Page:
10 Things You Need To Know About Your NSO Birth Certificate (Part 1)

I cannot deny it. Even during my blog’s prolonged slumber, traffic continued to come in, mostly inquiries about birth certificate problems. I am a lawyer by education ,slightly by profession. But I ventured into this field as a birth certificate specialist, knowing by experience just how many people encounter these problems. So I take it as a social responsibility on my part, to share what I know through this blog. Today, I put together a list of things to check up on, and factoids to keep in mind, when you take a look at your NSO birth certificate:

1. NSO’s new name:

The NSO or Census (National Statistics Office) is now known as PSA (Philippine Statistics Authority). A law was passed in 2013, merging all statistics offices in the Philippines into one umbrella agency.

2. NSO mo, NSO ko:

However, the term NSO has taken a different meaning. It has become the colloquial term for a birth certificate. NSO is to Colgate, birth certificate is to toothpaste. (I hope Close Up and Hapee wont accuse me of playing favorites)

3. What the NSO/PSA cannot do:

When you have errors/ problems in your NSO birth certificate or any other certificate for that matter, the NSO cannot help you fix them. While they can advise you on how to do it, there isn’t much they could do. The office who can address your concerns is your Local Civil Registrar or LCR, whether in the place you live, or in the place you were born.

4. What the LCR cannot do:

When you are face-to-face with your friendly LCR to tackle your NSO problems head on, there are still some errors they cannot act on. In fact, there are four: (i) citizenship; (ii) year of birth; (iii) status; (iv) change in surname. For all others, your friendly LCR is the one stop shop for birth certificate problems.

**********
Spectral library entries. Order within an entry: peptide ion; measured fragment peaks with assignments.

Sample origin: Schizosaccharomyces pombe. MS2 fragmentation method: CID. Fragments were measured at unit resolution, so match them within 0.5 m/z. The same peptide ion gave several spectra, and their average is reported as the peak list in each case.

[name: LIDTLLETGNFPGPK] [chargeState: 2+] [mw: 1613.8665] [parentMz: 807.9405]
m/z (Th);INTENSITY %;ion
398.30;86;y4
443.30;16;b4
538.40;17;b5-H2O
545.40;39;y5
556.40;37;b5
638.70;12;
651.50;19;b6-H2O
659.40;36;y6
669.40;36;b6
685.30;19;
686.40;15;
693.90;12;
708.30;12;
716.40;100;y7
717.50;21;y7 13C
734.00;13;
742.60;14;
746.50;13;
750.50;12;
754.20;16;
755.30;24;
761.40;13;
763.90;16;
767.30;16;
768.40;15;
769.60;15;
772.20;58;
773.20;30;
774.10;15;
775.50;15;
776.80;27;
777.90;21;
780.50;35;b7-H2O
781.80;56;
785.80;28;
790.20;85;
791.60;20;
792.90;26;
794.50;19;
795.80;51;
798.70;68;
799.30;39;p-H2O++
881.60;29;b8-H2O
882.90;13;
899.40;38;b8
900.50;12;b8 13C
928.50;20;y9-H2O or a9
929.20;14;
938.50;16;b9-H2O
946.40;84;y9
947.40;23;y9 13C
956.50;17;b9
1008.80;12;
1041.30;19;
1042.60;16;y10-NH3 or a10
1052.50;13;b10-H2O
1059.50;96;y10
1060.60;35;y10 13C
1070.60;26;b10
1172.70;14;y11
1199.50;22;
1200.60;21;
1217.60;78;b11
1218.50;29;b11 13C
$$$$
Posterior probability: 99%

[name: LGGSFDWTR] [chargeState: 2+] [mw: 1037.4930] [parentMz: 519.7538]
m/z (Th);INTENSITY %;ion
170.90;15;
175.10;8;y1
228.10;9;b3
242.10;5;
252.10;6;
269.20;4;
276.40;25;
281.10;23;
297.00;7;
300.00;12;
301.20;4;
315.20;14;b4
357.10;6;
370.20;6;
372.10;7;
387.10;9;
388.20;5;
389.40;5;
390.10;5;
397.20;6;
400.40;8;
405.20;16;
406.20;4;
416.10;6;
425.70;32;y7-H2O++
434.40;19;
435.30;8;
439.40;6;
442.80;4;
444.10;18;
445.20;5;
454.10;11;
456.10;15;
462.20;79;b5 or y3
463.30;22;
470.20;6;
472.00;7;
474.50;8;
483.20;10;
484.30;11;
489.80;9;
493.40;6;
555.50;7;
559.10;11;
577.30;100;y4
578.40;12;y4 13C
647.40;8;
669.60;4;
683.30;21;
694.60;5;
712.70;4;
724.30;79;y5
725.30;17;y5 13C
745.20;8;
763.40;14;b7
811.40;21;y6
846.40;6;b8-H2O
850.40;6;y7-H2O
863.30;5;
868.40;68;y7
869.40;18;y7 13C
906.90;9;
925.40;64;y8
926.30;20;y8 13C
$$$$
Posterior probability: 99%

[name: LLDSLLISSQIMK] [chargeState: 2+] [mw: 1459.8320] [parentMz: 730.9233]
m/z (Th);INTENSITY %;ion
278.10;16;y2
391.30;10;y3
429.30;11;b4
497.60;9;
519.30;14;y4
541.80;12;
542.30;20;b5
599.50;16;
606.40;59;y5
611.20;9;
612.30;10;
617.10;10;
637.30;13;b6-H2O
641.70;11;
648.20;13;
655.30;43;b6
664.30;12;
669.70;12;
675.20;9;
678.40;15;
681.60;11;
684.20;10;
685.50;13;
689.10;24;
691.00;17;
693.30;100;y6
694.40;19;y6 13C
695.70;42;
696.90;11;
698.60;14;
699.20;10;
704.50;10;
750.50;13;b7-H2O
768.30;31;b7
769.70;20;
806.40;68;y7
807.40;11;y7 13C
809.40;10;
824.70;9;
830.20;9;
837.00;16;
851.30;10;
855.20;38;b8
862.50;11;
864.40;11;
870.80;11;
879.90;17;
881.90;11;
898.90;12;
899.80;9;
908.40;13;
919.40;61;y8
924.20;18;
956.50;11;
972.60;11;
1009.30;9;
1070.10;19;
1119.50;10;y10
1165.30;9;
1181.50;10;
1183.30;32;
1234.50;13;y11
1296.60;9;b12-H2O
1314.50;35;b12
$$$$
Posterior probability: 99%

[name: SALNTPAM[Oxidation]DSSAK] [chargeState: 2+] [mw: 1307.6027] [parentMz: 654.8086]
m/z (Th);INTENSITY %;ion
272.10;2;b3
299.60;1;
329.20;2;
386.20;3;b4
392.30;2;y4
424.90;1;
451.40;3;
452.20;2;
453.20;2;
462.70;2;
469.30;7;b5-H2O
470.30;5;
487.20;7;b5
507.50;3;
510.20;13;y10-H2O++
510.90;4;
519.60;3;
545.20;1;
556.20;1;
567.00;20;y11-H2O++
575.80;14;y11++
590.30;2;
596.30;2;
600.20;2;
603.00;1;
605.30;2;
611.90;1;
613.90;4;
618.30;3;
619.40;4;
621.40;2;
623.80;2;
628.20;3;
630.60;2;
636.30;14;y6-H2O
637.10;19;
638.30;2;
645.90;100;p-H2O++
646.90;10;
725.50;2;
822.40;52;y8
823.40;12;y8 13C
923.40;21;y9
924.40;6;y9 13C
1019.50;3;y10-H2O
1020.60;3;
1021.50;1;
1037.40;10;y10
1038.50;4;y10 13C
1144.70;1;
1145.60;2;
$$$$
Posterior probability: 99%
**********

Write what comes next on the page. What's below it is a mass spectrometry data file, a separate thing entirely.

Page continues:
5. Requirements, requirements:

Since the LCR is the deciding officer for your birth certificate corrections, s/he will need proof that the certificate reflects the incorrect name, sex, day/month of birth, place of birth, etc. therefore, you as the petitioner or applicant needs to supply supporting documents to your petition. Preferred documents are baptismal certificate, early school records, birth/marriage certificates of immediate family members, government IDs, etc. NBI/Police clearances are also reqiured in some instances. This will prove to our friendly LCR, that our petition has merit. This dispenses the need for a court hearing and the services of a lawyer. 

(To be continued…)

2 thoughts on “10 Things You Need To Know About Your NSO Birth Certificate (Part 1)

  1. Daph says:

    Good day. I got prob aa bc ko. Sa nso bc ko ang may issue it was erroneously handwritten as daphine cris sa lower portion but sa upper portion naman daphne crissan which is the one im using. Sa local registry wala syang entry so nagpadala kmi ng 1st endorsement for correction of entry sa nso last june 17 but still until now wala pang update. Will it affect my application for passport? I do have copy nung letter na pnadala ng local registry sa nso, ihonor kaya eto ng dfa?

    • michecesa says:

      I dont think it will be a problem. Ang controlling po jan ay yung nakasulat sa upper portion. Best po to consult DFA on this.

      For more details, please call 7051265/7051277. Thanks.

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